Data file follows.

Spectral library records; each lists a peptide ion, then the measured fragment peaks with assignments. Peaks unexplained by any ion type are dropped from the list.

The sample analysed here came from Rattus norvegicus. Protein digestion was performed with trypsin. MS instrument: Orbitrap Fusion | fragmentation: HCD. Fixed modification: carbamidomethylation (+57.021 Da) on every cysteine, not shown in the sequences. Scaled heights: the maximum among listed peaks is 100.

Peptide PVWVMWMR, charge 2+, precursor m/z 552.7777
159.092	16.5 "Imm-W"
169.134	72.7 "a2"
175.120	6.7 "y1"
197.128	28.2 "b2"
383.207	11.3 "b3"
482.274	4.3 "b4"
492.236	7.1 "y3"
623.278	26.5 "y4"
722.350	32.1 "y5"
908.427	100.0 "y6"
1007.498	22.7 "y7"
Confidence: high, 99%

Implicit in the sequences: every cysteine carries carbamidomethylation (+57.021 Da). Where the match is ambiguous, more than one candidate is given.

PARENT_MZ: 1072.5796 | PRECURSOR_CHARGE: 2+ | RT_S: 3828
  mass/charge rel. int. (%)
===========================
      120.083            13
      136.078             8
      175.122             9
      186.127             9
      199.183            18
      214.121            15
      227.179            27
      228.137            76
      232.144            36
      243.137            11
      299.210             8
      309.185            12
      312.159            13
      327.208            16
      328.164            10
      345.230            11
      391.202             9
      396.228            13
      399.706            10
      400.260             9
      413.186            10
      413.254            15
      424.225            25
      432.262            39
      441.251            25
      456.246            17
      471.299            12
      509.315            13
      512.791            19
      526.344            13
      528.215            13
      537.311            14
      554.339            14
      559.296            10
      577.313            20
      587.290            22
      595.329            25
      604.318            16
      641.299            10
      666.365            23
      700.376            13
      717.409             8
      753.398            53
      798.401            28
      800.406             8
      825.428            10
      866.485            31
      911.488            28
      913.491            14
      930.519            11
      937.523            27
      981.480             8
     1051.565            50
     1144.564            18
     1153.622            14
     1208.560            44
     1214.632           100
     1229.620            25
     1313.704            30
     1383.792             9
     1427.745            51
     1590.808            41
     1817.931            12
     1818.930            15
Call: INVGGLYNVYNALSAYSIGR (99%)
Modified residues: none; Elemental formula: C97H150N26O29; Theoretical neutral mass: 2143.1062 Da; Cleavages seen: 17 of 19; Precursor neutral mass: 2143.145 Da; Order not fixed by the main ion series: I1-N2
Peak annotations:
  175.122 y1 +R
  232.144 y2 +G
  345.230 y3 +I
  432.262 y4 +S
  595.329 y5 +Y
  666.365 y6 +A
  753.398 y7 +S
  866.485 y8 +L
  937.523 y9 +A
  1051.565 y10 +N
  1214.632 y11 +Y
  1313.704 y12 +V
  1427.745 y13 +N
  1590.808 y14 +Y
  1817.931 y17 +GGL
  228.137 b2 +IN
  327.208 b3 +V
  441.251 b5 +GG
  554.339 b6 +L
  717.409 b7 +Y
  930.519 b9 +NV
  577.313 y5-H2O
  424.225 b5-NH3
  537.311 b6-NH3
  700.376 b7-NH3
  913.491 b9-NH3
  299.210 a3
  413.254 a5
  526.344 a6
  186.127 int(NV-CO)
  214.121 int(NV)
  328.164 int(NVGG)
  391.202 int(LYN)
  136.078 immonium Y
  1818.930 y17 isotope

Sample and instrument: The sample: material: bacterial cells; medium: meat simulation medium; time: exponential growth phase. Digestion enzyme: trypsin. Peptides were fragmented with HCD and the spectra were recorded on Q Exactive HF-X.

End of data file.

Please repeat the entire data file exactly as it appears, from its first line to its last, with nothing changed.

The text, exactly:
Spectral library records; each lists a peptide ion, then the measured fragment peaks with assignments. Peaks unexplained by any ion type are dropped from the list.

The sample analysed here came from Rattus norvegicus. Protein digestion was performed with trypsin. MS instrument: Orbitrap Fusion | fragmentation: HCD. Fixed modification: carbamidomethylation (+57.021 Da) on every cysteine, not shown in the sequences. Scaled heights: the maximum among listed peaks is 100.

Peptide PVWVMWMR, charge 2+, precursor m/z 552.7777
159.092	16.5 "Imm-W"
169.134	72.7 "a2"
175.120	6.7 "y1"
197.128	28.2 "b2"
383.207	11.3 "b3"
482.274	4.3 "b4"
492.236	7.1 "y3"
623.278	26.5 "y4"
722.350	32.1 "y5"
908.427	100.0 "y6"
1007.498	22.7 "y7"
Confidence: high, 99%

Implicit in the sequences: every cysteine carries carbamidomethylation (+57.021 Da). Where the match is ambiguous, more than one candidate is given.

PARENT_MZ: 1072.5796 | PRECURSOR_CHARGE: 2+ | RT_S: 3828
  mass/charge rel. int. (%)
===========================
      120.083            13
      136.078             8
      175.122             9
      186.127             9
      199.183            18
      214.121            15
      227.179            27
      228.137            76
      232.144            36
      243.137            11
      299.210             8
      309.185            12
      312.159            13
      327.208            16
      328.164            10
      345.230            11
      391.202             9
      396.228            13
      399.706            10
      400.260             9
      413.186            10
      413.254            15
      424.225            25
      432.262            39
      441.251            25
      456.246            17
      471.299            12
      509.315            13
      512.791            19
      526.344            13
      528.215            13
      537.311            14
      554.339            14
      559.296            10
      577.313            20
      587.290            22
      595.329            25
      604.318            16
      641.299            10
      666.365            23
      700.376            13
      717.409             8
      753.398            53
      798.401            28
      800.406             8
      825.428            10
      866.485            31
      911.488            28
      913.491            14
      930.519            11
      937.523            27
      981.480             8
     1051.565            50
     1144.564            18
     1153.622            14
     1208.560            44
     1214.632           100
     1229.620            25
     1313.704            30
     1383.792             9
     1427.745            51
     1590.808            41
     1817.931            12
     1818.930            15
Call: INVGGLYNVYNALSAYSIGR (99%)
Modified residues: none; Elemental formula: C97H150N26O29; Theoretical neutral mass: 2143.1062 Da; Cleavages seen: 17 of 19; Precursor neutral mass: 2143.145 Da; Order not fixed by the main ion series: I1-N2
Peak annotations:
  175.122 y1 +R
  232.144 y2 +G
  345.230 y3 +I
  432.262 y4 +S
  595.329 y5 +Y
  666.365 y6 +A
  753.398 y7 +S
  866.485 y8 +L
  937.523 y9 +A
  1051.565 y10 +N
  1214.632 y11 +Y
  1313.704 y12 +V
  1427.745 y13 +N
  1590.808 y14 +Y
  1817.931 y17 +GGL
  228.137 b2 +IN
  327.208 b3 +V
  441.251 b5 +GG
  554.339 b6 +L
  717.409 b7 +Y
  930.519 b9 +NV
  577.313 y5-H2O
  424.225 b5-NH3
  537.311 b6-NH3
  700.376 b7-NH3
  913.491 b9-NH3
  299.210 a3
  413.254 a5
  526.344 a6
  186.127 int(NV-CO)
  214.121 int(NV)
  328.164 int(NVGG)
  391.202 int(LYN)
  136.078 immonium Y
  1818.930 y17 isotope

Sample and instrument: The sample: material: bacterial cells; medium: meat simulation medium; time: exponential growth phase. Digestion enzyme: trypsin. Peptides were fragmented with HCD and the spectra were recorded on Q Exactive HF-X.